Looking within (Preview)
|All pics by Dinesh Khanna
Aditi Mangaldas, like always, is dancing from ‘within’. But this time, she’s asking her audience to look ‘Within’ too – because that’s what her production is called. The Aditi Mangaldas Dance Company- The Drishtikon Foundation, in association with ICCR, Impulse and Teamwork Productions, presents “WITHIN”.
About the production and what triggered it, Aditi says, “The whole process began a few months back, when we were pondering over the various levels of dialogue between male and female. We were examining the dialogue between Shiva-Shakti. But last year, some horrific events of brutalization of females, which we were reading about in the news, were a trigger to look beyond the equation between male and female, to comprehend what is happening to human beings in general. So it’s been a change of perspective to an interplay between good and bad, hate and love, male and female, brutality and humanity. If there are changes in a person at the age of 15 or 16 that bring out the brutal side in him, it has to be analyzed. Hence, we began with mythological stories of Shiva-Shakti, Brahma desiring his daughter, the story of Amba, Ambika and Ambalika, and trying to associate them with present social events. But finally, we removed that layer altogether and we concentrated on the socio-economic causes of behaviour that is unthinkable, be it from man to man, woman to woman or man to woman. We finally removed the gender bias.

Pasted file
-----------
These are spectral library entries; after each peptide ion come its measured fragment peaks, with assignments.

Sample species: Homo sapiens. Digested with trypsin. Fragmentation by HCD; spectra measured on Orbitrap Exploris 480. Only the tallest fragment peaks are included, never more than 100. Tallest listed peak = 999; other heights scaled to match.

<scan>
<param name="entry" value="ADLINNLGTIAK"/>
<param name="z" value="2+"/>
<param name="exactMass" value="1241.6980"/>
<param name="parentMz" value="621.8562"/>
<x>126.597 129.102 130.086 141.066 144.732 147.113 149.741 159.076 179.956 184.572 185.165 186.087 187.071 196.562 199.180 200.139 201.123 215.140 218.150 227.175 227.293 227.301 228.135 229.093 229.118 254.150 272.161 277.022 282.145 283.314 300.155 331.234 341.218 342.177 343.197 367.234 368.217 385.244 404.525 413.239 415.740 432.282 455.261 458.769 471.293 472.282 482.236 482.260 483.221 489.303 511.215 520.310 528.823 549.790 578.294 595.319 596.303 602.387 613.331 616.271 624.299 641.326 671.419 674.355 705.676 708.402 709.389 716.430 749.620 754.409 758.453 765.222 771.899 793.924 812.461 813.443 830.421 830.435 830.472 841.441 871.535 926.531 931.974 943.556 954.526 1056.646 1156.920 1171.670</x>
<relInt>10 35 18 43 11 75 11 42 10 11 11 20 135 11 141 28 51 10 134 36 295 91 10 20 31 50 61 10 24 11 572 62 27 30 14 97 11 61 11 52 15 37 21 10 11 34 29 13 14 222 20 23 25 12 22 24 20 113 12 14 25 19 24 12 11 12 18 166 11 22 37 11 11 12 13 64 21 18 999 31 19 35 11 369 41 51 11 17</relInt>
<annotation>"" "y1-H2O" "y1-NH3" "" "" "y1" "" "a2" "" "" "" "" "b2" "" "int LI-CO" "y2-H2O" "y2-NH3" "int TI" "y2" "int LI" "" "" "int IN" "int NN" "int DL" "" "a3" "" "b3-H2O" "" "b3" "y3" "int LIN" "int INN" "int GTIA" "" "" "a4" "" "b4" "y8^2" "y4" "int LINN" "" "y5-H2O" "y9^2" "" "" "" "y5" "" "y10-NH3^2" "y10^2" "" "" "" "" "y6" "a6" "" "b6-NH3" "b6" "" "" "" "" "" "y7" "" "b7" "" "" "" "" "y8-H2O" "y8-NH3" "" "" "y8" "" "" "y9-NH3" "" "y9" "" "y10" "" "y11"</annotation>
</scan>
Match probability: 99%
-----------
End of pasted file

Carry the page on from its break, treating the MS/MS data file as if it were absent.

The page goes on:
For a dance piece, we need a core to conceptualize, so the core of the production is an exploration of our inner self. Something like a mirror that shows ‘this is you’. Sometimes we do not accept the image that we see. We do not want to accept reality. When we recognize reality, we come closer to finding the sky within us. But for that, coming to terms with the reality is essential. I think Salman Rushdie put it very pertinently, when he said, ‘Classically, we have defined ourselves by the things we love. By the place which is our home, by our family, by our friends. But in this age we’re asked to define ourselves by hate. That what defines you is what pisses you off. And if nothing pisses you off, who are you?’ The production is actually disturbing and not always very pleasant to watch.”
Another interesting aspect of the production is the many international collaborators Aditi has working on various aspects. About the collaborations, she says, “We have a huge international cast. It’ll be the first time that we will be performing to electronic music. The music for the Kathak part has been composed by a Carnatic musician, Mahesh Vinayakram. Costumes are by a Japanese designer, Kimie Nakano, who designs for Akram Khan. The dramaturgy is by Vani Subramanian. It has been a multi-pronged collaboration and everyone has given their best input.”